Acidification in the Arctic Ocean is expected to be worse than previously thought due to carbon dioxide (CO2) intake, new research says. This increase in CO2 leads to more acidity in heated northern waters, which can eventually lead to the decay of hard-shelled marine animals such as oysters and “marine butterflies”.According to the NOAA Carbon Program, seawater as part of the natural climate cycle absorbs atmospheric CO2 and spark multiple chemical reactions that lower the pH of seawater and carbonate ion concentrations.
Mollusks, corals, and crustaceans pull these carbonate ions out of seawater to form their hard shells, but lower levels mean their shells will weaken over time and, as they can play an important role at the beginning of the seafood chain, all predictions. Fatal consequences have occurred for the species.
In the Arctic Ocean, acidification is expected to have the greatest impact, according to research published in Nature. To come to their conclusion, researchers from the University of Bern hired current climate models to simulate the Arctic’s deep-water structure and how the “carbon inventory” would change based on the surface water model.
Larger regional anthropogenic carbon storage and sea acidification are expected to be worse, and this is much higher than previously expected. The Arctic Ocean will absorb 21 percent more CO2 in the 21st century if previously thought atmospheric CO2 continues to increase. The author writes that “the effects of climate change combined with the rapidly changing physical and biochemical substances of the century can have an impact on the weaker Arctic ecosystem”, the authors write.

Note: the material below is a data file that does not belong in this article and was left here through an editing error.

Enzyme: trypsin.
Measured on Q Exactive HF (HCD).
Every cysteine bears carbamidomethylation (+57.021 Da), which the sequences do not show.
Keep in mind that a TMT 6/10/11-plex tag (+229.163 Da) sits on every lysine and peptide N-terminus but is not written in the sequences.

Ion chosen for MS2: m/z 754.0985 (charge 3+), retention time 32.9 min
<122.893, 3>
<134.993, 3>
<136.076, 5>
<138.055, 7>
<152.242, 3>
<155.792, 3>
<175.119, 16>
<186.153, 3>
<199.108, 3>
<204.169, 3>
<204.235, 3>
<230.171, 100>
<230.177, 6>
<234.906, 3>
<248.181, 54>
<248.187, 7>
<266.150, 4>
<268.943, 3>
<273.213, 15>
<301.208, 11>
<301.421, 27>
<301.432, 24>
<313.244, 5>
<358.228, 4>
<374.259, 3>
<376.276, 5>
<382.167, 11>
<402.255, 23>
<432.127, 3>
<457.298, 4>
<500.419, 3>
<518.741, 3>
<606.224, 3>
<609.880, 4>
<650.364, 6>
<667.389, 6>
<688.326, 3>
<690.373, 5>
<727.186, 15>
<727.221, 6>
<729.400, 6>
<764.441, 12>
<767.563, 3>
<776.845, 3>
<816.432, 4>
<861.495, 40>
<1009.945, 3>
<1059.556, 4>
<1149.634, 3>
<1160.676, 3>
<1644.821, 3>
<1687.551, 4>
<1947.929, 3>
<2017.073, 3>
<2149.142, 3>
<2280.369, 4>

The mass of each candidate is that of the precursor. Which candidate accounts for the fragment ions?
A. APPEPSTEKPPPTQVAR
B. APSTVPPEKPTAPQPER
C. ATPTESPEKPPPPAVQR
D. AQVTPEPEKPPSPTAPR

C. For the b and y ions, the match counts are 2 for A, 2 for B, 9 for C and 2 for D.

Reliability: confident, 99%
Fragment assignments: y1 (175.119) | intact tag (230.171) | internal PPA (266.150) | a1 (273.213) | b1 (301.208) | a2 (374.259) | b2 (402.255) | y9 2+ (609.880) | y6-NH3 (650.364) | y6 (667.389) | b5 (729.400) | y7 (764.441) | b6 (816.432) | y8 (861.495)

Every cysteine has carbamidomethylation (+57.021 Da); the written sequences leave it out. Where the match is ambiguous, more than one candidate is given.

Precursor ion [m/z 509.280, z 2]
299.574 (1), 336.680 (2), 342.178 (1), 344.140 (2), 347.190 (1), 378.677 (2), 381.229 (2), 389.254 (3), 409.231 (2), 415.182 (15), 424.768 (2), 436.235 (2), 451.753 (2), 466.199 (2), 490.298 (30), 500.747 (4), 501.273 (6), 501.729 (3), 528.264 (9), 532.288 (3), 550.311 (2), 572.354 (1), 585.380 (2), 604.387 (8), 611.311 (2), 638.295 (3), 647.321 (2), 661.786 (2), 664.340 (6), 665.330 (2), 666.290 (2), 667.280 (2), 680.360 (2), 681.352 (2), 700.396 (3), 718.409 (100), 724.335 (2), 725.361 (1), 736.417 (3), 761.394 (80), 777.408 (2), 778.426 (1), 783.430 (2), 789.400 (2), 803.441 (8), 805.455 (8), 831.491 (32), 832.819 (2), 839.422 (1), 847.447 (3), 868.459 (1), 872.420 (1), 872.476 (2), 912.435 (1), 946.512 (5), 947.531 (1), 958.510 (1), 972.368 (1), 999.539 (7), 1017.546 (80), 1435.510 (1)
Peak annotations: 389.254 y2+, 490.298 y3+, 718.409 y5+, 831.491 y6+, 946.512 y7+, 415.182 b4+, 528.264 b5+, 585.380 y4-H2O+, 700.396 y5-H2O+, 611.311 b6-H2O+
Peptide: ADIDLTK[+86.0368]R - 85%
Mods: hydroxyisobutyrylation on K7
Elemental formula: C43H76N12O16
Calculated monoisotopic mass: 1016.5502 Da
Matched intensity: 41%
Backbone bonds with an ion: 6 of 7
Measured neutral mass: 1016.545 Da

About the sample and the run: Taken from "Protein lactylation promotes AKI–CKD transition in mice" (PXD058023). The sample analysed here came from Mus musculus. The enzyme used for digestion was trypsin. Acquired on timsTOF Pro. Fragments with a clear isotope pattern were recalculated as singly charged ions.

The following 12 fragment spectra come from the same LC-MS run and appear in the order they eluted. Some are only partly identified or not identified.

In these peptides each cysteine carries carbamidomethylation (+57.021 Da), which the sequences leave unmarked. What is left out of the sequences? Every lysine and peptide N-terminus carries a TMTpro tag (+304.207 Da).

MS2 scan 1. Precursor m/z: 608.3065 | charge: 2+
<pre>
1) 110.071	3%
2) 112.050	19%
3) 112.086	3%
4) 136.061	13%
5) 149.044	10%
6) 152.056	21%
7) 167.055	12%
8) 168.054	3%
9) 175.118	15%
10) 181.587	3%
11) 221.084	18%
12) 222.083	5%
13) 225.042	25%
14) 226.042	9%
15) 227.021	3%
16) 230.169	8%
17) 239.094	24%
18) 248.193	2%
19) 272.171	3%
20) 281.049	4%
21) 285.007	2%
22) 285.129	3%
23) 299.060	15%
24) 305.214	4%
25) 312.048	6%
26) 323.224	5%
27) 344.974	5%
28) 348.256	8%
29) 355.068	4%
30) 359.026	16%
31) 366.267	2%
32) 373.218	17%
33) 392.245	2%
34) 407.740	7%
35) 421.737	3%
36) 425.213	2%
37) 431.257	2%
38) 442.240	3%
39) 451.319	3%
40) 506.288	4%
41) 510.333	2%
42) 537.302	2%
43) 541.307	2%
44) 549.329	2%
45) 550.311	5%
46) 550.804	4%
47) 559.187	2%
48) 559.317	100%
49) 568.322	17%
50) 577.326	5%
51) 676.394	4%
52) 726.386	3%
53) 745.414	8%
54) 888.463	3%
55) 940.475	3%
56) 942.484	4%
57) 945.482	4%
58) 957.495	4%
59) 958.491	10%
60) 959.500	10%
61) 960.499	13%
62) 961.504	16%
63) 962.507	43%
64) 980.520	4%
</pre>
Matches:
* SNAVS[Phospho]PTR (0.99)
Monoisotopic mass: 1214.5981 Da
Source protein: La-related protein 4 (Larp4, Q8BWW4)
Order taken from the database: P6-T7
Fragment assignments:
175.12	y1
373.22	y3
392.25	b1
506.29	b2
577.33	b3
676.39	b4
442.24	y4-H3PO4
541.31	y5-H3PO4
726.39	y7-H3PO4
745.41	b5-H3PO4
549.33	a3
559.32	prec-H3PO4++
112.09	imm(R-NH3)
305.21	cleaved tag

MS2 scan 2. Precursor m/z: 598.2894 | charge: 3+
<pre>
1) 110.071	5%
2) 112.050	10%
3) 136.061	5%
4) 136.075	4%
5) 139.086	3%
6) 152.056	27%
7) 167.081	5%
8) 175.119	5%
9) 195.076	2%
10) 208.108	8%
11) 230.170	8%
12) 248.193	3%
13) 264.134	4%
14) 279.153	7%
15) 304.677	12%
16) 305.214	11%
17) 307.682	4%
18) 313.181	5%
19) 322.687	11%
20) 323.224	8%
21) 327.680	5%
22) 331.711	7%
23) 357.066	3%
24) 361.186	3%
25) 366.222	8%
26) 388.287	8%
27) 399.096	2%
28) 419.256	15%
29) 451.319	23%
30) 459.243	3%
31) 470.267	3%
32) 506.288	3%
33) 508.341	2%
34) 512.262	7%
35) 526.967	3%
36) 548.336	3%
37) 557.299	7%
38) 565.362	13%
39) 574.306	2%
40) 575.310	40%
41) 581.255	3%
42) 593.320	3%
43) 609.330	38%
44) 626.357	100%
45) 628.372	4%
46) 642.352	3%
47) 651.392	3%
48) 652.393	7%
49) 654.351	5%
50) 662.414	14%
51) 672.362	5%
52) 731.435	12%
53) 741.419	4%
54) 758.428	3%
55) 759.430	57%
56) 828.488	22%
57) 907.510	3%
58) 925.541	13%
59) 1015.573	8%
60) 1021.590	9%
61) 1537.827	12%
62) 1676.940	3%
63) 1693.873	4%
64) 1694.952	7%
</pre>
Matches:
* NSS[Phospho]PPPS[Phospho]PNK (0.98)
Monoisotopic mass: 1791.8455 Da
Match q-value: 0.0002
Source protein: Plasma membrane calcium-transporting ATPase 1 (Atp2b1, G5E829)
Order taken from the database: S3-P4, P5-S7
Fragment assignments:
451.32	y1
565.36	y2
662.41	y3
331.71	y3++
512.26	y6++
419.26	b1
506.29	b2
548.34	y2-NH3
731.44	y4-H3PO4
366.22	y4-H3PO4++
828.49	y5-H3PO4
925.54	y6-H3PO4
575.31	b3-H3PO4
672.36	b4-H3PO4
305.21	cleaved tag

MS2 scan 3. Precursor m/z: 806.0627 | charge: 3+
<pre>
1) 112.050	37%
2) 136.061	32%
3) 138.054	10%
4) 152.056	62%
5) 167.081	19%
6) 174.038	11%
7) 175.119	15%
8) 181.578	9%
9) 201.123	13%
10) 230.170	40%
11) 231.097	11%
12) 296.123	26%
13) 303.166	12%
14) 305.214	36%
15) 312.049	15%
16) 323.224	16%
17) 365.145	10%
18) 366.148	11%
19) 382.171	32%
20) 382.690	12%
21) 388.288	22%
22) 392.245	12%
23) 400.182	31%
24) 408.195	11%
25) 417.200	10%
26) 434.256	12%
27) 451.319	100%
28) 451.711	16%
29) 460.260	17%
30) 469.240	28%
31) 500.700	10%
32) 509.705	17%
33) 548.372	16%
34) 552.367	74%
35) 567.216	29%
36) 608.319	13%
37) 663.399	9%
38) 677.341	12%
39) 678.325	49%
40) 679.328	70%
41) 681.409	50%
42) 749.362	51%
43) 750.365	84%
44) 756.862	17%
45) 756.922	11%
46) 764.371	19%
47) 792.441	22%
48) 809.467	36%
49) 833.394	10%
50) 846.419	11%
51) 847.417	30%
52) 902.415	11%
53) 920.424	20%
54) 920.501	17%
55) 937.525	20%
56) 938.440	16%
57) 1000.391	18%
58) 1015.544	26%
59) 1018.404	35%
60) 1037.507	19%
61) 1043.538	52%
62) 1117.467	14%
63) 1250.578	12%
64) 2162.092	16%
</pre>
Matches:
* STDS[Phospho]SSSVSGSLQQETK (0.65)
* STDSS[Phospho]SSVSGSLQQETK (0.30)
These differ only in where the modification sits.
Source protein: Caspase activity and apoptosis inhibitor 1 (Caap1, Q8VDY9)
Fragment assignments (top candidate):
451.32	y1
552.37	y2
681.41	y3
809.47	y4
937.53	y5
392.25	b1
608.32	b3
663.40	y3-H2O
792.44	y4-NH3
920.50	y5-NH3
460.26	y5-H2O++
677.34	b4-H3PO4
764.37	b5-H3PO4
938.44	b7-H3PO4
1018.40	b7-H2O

Jens Terhaar, a member of the group for ocean modeling at the Oeschger-Centre for Climate Change Research at the University of Bern explains in a statement, “It significantly improves the acidification of the ocean, especially between 200 and 1,000 meters.” This could have significant effects on the Arctic food chain and larger fish and marine mammals that rely on calcium carbonate.
Pteropods are the main indicator of the effects of sea acidification of species of calcite. These “marine butterflies” are eaten by predators of various sizes, from krill to whale. An earlier study published by NOAA found that “the shells of Pteropods dissolved in just 45 days when the pH and carbonate levels were placed in the ocean water for 2100 years.” The researchers concluded that the results for Arctic marine ecosystems already sensitive to the effects of climate change and human impact have “major effects”.
The habitat available for the keystone species of pteropods (Limacina helicina) will continue to decline, affecting all levels of the pelagic food, and increased acidification is expected to negatively affect the “growth, survival, and behavior” of the environmentally important species.